Block on Trump's Asylum Ban Upheld by Supreme Court
Federal courts get the opportunity to resolve the great debates of our time. In 2001, the Nine were asked to answer the question, “What is golf?” This week, Judge Richard Posner and the Seventh Circuit — not ones to be outdone by Justice Scalia and the Supremes — addressed an equally important issue: Who decides if a Catholic nun is really a “nun.”
(Hint: If you guessed the Catholic Church, you’re correct.)
The appellate court's role in the matter stemmed from a mess of litigation charging RICO, trademark, and copyright violations, as well as Indiana torts.
The Seventh Circuit explains that "the origins of this litigation go back to 1956, when Sister Mary Ephrem, a Catholic Sister of the Congregation of the Sisters of the Most Precious Blood of Jesus ... had experienced a series of apparitions of the Virgin Mary," as "Our Lady of America." The apparitions led to an "elaborate program of devotions to Our Lady of America."
Sister Ephrem later formed a new congregation called the Contemplative Sisters of the Indwelling Trinity, which was dedicated to promoting devotions to Our Lady of America.
When Sister Ephrem died, she willed her property -- most of it related to devotions of Our Lady of America and purchased with money donated to the Contemplative Sisters of the Our Lady of America Center -- to Sister Mary Joseph Therese (birth name: Patricia Fuller).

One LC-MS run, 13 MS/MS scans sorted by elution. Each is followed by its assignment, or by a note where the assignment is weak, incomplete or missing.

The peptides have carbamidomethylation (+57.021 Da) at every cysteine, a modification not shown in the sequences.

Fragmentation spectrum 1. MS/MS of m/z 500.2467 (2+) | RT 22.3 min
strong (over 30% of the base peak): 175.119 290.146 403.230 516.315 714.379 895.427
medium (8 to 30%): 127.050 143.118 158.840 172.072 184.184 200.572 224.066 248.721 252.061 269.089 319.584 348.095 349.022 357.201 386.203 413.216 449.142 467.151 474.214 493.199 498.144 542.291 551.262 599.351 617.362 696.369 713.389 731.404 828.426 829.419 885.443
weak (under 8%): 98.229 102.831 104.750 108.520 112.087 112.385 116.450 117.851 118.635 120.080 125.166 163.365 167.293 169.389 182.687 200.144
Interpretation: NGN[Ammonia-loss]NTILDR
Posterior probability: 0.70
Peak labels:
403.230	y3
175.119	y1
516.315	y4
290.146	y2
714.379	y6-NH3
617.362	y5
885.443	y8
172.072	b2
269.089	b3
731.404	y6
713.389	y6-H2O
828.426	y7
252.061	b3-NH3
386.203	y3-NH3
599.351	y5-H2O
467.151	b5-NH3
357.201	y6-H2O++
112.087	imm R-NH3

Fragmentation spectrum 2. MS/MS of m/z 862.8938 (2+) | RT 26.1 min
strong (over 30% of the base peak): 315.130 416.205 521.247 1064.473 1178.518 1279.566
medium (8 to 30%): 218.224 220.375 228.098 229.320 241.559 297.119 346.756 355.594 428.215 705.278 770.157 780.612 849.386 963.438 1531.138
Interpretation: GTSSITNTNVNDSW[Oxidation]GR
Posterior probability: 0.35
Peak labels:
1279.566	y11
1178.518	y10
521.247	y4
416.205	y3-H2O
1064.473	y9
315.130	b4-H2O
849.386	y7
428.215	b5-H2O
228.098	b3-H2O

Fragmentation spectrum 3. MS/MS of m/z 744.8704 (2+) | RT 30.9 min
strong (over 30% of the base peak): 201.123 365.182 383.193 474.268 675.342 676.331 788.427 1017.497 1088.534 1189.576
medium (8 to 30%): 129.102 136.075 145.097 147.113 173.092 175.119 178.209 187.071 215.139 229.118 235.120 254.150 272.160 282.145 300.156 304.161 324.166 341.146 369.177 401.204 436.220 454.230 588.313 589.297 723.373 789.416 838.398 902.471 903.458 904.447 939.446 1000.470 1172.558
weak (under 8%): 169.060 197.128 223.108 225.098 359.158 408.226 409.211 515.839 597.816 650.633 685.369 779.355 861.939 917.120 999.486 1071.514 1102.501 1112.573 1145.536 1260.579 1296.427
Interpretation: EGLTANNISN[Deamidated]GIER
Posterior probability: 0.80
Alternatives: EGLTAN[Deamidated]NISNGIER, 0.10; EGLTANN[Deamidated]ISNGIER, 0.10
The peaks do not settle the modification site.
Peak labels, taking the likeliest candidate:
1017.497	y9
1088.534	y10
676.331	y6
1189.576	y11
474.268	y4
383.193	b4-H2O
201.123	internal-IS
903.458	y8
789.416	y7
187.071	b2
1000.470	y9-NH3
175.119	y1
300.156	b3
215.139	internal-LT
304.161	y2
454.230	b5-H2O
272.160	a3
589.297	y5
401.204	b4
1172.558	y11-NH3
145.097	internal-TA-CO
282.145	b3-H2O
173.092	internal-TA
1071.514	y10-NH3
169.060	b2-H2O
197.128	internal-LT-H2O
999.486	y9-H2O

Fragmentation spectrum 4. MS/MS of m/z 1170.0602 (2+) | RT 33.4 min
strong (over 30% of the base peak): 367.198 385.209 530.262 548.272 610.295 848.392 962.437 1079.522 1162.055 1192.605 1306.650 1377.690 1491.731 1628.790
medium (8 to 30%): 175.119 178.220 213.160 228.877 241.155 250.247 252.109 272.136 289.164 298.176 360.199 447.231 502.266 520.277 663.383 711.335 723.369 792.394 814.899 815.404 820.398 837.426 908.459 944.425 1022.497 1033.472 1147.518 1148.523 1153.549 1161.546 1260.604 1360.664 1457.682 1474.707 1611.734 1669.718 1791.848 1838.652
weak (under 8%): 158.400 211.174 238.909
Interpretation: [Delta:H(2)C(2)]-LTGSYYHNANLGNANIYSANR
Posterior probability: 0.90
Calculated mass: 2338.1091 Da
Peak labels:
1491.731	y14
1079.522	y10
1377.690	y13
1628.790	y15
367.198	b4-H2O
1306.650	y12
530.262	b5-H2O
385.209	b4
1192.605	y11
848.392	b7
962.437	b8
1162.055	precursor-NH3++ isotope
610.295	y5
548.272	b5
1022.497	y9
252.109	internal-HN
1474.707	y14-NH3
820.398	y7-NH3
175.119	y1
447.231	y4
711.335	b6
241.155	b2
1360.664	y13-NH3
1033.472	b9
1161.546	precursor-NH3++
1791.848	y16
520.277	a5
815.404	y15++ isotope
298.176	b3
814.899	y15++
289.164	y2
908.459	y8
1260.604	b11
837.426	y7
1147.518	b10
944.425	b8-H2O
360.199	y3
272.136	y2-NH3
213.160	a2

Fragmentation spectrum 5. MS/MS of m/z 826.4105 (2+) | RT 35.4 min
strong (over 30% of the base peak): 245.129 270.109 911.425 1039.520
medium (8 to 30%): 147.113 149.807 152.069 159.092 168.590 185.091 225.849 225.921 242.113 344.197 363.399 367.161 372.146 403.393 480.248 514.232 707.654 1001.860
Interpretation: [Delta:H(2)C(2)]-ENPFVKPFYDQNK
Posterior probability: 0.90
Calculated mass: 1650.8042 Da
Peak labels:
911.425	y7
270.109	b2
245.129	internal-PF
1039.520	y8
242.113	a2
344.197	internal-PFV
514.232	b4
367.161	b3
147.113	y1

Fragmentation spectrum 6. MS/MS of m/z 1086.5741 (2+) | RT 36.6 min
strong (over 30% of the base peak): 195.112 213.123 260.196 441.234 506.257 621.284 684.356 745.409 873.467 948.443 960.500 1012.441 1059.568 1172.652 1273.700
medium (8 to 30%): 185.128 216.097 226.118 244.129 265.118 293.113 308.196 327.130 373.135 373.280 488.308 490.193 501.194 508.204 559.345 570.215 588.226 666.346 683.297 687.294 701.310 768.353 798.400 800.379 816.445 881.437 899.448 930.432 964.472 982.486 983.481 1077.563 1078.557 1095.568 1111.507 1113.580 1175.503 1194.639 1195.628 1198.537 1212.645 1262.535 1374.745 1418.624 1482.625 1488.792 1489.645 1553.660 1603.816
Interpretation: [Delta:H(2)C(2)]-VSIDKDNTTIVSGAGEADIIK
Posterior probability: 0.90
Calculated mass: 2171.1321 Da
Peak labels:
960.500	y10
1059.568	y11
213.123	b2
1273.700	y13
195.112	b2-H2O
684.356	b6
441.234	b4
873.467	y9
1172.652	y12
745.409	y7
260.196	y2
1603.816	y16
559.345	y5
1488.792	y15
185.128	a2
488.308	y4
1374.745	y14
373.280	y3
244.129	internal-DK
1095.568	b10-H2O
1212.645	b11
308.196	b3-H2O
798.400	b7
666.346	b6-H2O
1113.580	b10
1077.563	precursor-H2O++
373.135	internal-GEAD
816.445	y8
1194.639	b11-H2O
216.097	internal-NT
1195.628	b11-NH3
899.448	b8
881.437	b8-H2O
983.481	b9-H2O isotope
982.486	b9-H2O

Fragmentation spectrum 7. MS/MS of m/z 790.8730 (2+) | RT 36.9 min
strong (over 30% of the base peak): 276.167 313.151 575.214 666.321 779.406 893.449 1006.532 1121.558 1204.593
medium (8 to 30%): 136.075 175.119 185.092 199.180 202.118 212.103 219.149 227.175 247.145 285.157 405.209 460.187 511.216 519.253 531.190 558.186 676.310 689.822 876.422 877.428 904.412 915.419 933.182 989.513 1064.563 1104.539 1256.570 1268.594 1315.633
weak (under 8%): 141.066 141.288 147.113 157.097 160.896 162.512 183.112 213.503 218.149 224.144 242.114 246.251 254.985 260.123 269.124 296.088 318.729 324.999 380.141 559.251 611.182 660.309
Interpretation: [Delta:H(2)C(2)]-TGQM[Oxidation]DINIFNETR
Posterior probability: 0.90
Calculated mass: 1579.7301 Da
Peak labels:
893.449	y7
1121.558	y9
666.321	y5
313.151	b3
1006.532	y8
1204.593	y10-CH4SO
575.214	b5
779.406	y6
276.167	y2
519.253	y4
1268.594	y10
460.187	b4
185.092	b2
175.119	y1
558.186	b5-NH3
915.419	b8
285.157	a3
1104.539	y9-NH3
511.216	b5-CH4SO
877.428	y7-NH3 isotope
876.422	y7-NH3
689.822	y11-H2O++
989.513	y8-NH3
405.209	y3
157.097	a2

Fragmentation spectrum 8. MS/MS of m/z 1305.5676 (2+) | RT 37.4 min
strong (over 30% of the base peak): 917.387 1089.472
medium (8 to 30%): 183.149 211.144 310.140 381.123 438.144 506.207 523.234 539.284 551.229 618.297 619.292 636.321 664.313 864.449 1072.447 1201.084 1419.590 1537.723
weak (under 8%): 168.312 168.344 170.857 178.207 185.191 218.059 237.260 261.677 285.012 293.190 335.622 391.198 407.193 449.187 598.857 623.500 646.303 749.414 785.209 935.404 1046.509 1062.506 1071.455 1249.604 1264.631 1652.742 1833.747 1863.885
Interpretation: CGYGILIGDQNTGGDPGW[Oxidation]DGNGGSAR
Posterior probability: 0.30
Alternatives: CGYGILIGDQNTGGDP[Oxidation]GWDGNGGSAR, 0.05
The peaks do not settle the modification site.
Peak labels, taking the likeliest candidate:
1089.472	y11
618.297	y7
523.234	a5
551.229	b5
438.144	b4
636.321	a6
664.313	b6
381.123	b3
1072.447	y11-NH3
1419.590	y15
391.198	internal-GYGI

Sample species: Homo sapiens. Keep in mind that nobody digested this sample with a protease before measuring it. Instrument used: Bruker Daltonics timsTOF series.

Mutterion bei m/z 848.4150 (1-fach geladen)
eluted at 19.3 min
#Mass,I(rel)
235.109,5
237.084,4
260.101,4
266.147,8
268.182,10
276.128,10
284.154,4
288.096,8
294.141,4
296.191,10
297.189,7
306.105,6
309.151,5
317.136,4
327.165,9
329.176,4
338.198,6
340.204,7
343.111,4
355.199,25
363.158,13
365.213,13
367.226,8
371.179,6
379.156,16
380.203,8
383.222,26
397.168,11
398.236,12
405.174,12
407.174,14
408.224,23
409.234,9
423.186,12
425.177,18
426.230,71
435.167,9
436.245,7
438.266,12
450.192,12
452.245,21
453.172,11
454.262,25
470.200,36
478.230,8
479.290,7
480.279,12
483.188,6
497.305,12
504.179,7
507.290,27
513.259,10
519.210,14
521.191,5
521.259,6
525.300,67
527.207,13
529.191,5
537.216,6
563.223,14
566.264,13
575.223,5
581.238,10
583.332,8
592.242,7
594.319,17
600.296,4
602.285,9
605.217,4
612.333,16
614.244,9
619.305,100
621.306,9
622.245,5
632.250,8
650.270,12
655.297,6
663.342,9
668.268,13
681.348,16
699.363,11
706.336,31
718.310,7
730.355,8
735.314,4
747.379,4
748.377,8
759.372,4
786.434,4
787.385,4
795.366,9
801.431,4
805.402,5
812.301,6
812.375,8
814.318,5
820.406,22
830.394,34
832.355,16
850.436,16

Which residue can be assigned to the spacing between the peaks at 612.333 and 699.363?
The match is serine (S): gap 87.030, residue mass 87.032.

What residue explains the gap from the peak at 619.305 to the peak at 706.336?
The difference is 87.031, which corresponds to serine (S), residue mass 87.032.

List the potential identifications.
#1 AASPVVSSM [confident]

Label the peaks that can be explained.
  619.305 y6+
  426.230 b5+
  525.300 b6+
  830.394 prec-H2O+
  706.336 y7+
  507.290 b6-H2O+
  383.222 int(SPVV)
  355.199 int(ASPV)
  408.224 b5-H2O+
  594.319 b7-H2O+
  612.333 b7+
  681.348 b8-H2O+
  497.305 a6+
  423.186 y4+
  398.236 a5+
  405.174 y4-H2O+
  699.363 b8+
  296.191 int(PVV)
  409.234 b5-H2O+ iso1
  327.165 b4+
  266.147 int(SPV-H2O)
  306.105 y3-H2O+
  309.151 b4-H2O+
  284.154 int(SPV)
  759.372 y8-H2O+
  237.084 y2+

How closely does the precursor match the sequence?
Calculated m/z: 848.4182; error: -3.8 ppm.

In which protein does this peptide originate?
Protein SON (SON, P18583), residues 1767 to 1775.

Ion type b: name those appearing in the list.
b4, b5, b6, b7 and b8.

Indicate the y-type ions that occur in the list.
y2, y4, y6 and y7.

In 2005, Kevin McCarthy (a lawyer and Catholic layman) and Albert Langsenkamp (who claims to be a Papal Knight of the Holy Sepulcher) offered to help Sister Therese with the devotions. The pair subsequently sued Sister Therese, accusing her of fraud, theft, and defamation. They also claimed that Langsenkamp was the authentic promoter of the devotions and entitled to the Our Lady of America property. Sister Therese counterclaimed that Langsenkamp and McCarthy were the real thieving villains, and that they defamed her by calling her a "fake nun."
Since there was actually a question of whether Sister Therese was a sister, a nun, or a member of any religious order, the district court decided that the jury should be responsible for answering the "nun" question. The Seventh Circuit Court of Appeals disagreed, concluding that juries should not wade into religious question waters. Here, the Catholic Church should answer the question for the courts.
The Holy See has spoken, laying to rest any previous doubts: Fuller [Sister Therese] has not been a member of any Catholic religious order for more than 30 years. Period. The district judge has no authority to question that ruling. A jury has no authority to question it. We have no authority to question it.
People say you shouldn't talk about politics or religion at a party. It seems that the same rules apply to jury decisions.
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